by Kyle Wintersteen - Wednesday, May 30, 2012
For some reason professional chefs seem to really underestimate my ineptitude in their cooking instruction. They include ingredients I've never heard of or can't find at my local grocer. They use fancy equipment that I don't own and don't care to own. And they employ such fancy techniques and swiftness with their knives that my feeble brain can't keep up.
To make matters worse, whenever a chef is bold enough to discuss cooking a wild duck, he or she always wants to douse them with sugary sauce or some other masking agent. How can we trust a chef who'd cover up the naturally delicious flavor of a pan-seared duck breast?
For some reason cooking ducks intimidates many hunters. I don't know why—as long as these five very simple tips are adhered to, I'll take a duck breast over a venison backstrap any day of the week.
1. Get a cast iron skillet
Nothing puts a more even, flavorful sear on a duck breast or, for that matter, any meat than cast iron. Turn your stovetop to medium-high heat and let the skillet warm up: as a rule of thumb, five minutes for a gas stove, 10 minutes for electric. Cast iron absorbs a lot of heat and distributes it evenly. Clean-up is a bit of a chore, but it's worth the hassle.
2. Grill to "Pittsburgh Rare"
Overcooking is the No. 1 mistake made by duck chefs. Duck breasts are a dark, red meat and therefore should be left as red in the middle as you would a venison steak. Rare to medium-rare is the goal, and my personal preference is what we Pennsylvanians call "Pittsburgh Rare"--black on the outside, red in the middle. I like to get my skillet really hot, cook the breasts really fast and serve nicely seared, rare ducks. You'd swear you were eating steak.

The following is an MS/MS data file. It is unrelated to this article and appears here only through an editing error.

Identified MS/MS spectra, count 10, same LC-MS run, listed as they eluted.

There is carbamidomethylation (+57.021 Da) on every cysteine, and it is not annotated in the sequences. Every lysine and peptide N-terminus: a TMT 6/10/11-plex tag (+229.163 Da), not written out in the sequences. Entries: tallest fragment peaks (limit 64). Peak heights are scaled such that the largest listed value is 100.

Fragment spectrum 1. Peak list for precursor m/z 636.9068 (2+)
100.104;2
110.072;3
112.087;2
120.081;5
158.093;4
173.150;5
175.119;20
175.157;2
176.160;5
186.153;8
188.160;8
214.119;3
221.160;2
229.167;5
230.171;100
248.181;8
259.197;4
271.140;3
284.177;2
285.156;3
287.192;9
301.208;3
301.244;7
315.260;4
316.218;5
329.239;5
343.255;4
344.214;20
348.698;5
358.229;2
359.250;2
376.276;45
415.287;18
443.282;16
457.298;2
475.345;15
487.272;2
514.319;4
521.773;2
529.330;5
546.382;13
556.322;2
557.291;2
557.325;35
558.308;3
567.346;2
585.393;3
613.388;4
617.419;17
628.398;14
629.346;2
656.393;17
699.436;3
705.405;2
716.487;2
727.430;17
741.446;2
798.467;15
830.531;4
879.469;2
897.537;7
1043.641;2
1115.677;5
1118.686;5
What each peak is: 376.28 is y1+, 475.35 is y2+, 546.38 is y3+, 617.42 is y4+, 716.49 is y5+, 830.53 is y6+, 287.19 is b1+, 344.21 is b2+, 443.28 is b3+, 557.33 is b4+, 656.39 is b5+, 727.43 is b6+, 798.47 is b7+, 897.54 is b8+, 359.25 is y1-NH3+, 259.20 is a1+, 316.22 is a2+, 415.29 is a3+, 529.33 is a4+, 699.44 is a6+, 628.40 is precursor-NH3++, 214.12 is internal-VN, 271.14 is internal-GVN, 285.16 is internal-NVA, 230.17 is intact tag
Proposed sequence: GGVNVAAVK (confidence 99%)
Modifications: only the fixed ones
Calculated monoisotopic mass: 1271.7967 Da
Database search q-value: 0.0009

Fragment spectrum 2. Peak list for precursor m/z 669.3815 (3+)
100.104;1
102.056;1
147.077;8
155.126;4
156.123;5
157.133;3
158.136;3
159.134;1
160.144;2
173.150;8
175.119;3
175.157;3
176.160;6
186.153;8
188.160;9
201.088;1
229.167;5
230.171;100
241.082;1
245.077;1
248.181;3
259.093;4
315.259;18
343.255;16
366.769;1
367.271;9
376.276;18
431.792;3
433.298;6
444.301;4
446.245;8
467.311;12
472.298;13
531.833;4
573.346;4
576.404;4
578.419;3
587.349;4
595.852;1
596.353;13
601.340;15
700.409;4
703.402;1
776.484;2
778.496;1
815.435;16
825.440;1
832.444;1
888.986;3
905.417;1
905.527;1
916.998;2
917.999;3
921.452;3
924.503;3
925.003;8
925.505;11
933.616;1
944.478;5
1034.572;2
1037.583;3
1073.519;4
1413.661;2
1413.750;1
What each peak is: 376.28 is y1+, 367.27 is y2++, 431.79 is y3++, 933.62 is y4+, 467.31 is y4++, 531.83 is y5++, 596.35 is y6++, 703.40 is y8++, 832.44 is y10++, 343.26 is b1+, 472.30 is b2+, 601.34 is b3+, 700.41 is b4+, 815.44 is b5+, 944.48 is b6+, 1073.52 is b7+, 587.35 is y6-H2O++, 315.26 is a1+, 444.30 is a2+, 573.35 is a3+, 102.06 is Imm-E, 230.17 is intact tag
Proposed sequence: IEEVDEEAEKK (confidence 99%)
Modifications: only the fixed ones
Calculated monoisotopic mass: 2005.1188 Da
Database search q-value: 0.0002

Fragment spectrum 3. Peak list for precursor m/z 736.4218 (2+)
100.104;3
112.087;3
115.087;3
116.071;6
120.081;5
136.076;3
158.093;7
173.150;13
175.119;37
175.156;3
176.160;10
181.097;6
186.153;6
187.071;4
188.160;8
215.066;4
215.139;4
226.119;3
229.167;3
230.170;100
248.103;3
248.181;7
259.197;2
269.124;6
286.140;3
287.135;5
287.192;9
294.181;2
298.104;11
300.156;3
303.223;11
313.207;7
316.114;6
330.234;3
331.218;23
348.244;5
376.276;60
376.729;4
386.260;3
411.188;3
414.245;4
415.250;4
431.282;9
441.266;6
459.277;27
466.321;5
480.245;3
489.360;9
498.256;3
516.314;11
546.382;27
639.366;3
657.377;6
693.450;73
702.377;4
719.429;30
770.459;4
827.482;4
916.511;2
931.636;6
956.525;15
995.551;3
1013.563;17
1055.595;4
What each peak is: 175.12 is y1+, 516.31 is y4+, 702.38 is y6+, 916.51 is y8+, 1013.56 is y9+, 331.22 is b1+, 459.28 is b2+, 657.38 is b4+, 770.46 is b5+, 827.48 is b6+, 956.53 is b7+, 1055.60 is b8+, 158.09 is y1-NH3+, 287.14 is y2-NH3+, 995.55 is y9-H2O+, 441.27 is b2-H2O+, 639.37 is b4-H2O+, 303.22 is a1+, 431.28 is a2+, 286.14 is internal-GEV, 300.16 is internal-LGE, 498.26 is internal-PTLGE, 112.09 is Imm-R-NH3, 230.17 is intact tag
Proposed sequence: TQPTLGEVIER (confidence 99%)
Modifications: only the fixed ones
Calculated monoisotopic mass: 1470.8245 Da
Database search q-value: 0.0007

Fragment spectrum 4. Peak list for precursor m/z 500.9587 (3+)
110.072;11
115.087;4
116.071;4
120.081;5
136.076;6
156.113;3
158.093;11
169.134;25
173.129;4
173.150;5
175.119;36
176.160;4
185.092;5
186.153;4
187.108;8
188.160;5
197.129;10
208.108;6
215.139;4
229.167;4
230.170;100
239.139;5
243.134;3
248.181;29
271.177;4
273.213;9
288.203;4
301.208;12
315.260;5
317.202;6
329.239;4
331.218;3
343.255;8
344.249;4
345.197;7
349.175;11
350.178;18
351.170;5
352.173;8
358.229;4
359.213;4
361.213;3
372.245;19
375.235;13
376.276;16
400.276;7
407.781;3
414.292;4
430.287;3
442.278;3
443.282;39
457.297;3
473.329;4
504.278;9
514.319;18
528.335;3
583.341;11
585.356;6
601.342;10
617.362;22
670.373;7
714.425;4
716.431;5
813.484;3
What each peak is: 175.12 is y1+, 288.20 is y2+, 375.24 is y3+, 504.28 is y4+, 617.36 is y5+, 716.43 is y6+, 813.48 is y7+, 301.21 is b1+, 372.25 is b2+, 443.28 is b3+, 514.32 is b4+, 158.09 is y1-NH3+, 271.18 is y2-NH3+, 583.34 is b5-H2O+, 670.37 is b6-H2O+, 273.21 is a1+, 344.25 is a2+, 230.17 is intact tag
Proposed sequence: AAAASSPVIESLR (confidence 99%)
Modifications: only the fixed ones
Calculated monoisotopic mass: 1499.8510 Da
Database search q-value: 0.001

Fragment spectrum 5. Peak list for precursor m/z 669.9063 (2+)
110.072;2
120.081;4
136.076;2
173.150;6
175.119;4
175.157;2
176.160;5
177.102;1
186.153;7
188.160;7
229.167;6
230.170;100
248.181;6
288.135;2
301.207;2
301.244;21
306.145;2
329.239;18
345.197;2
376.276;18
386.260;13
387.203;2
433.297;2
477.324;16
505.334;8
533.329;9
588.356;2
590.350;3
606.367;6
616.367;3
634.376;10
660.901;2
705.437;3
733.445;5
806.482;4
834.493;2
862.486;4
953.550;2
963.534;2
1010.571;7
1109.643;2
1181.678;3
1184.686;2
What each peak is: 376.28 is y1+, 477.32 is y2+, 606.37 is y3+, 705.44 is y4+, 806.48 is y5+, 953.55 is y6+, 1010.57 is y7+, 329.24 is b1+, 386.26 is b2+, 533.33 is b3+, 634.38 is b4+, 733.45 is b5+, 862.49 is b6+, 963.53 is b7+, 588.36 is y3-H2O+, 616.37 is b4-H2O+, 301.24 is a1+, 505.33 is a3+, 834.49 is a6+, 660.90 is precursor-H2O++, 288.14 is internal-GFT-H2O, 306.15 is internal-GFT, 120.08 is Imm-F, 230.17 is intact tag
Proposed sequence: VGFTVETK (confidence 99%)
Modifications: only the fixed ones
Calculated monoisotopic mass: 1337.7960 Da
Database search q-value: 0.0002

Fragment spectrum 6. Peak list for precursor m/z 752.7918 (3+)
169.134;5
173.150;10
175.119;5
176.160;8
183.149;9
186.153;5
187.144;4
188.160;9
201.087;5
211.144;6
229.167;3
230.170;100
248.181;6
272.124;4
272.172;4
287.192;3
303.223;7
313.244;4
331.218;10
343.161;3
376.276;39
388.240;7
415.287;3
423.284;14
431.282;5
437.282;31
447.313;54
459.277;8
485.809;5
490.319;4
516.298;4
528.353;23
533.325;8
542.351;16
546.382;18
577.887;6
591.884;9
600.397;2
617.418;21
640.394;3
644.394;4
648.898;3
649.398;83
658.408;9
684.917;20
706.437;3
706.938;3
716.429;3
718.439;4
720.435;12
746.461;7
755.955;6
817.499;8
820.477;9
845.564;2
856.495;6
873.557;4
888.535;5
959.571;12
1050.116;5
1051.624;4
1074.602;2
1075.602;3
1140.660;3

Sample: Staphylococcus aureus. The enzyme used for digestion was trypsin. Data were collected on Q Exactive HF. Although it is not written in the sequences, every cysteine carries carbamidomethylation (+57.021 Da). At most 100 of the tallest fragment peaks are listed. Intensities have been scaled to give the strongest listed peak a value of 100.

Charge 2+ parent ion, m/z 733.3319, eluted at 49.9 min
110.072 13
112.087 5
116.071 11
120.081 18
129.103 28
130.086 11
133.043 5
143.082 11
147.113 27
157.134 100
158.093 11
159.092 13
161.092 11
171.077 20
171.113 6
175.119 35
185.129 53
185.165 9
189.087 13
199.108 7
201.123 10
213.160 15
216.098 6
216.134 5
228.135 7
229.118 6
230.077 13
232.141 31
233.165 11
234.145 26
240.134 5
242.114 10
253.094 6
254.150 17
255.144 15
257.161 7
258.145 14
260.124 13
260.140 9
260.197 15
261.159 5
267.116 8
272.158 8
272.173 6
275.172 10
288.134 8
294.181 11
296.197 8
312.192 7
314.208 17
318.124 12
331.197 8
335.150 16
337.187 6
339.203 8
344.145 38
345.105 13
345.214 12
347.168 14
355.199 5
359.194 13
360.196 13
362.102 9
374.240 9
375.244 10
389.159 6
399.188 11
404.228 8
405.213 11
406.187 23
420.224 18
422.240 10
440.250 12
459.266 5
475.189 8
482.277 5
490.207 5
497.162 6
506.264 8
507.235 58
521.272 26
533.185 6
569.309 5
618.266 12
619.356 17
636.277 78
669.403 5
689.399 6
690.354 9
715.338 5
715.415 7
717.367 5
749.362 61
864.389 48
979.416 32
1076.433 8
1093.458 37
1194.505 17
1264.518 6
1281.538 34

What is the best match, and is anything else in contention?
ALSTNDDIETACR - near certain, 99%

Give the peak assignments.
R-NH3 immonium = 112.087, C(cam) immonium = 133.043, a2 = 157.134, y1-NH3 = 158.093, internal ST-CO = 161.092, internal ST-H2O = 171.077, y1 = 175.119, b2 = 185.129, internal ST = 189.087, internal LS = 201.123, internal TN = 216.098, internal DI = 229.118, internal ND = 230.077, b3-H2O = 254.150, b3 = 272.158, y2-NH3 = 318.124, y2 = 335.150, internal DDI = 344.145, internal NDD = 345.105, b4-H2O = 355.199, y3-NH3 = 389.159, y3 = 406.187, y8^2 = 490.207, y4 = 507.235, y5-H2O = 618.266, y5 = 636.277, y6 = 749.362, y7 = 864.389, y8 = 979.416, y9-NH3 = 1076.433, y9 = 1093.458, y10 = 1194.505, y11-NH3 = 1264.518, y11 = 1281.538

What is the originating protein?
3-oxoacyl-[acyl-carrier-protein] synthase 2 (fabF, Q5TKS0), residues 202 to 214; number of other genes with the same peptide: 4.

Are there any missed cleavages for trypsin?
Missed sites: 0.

Personally I don't think there's a tastier way to prepare a breast than by removing it from the duck, adding light salt and pepper, and throwing it directly in a skillet. But most breasts are frozen before serving, and in those cases I prefer to marinate them (I really don't know why, it just seems to help them regain something lost during the freezing process). Again, I keep it simple: I love Lawry's Teriyaki "30 Minute Marinade" or a mixture of olive oil and a few dashes of salt, pepper, garlic and Worcestershire sauce. Just after the ducks come out of the skillet, sprinkle some fresh, unused marinade atop the ducks and they'll absorb it as they cool.
4. Let 'em sit
Wait five minutes before serving to lock in flavor. If you slice into any type of meat before it's had a chance to cool, the juices rush out.
5. Slice Thinly
After allowing the ducks to cool, slice the breasts thinly and serve the tender strips of meat over a bed of wild rice.
E-mail your comments/questions about this site to:
For questions/comments about American Hunter magazine, please e-mail:
You can contact the NRA via phone at: NRA Member Programs
To advertise on American Hunter, visit nramediakit.com for more information
Get the American Hunter Insider newsletter for at-a-glance access to industry news, gear, gun reviews, videos and more—delivered directly to your Inbox.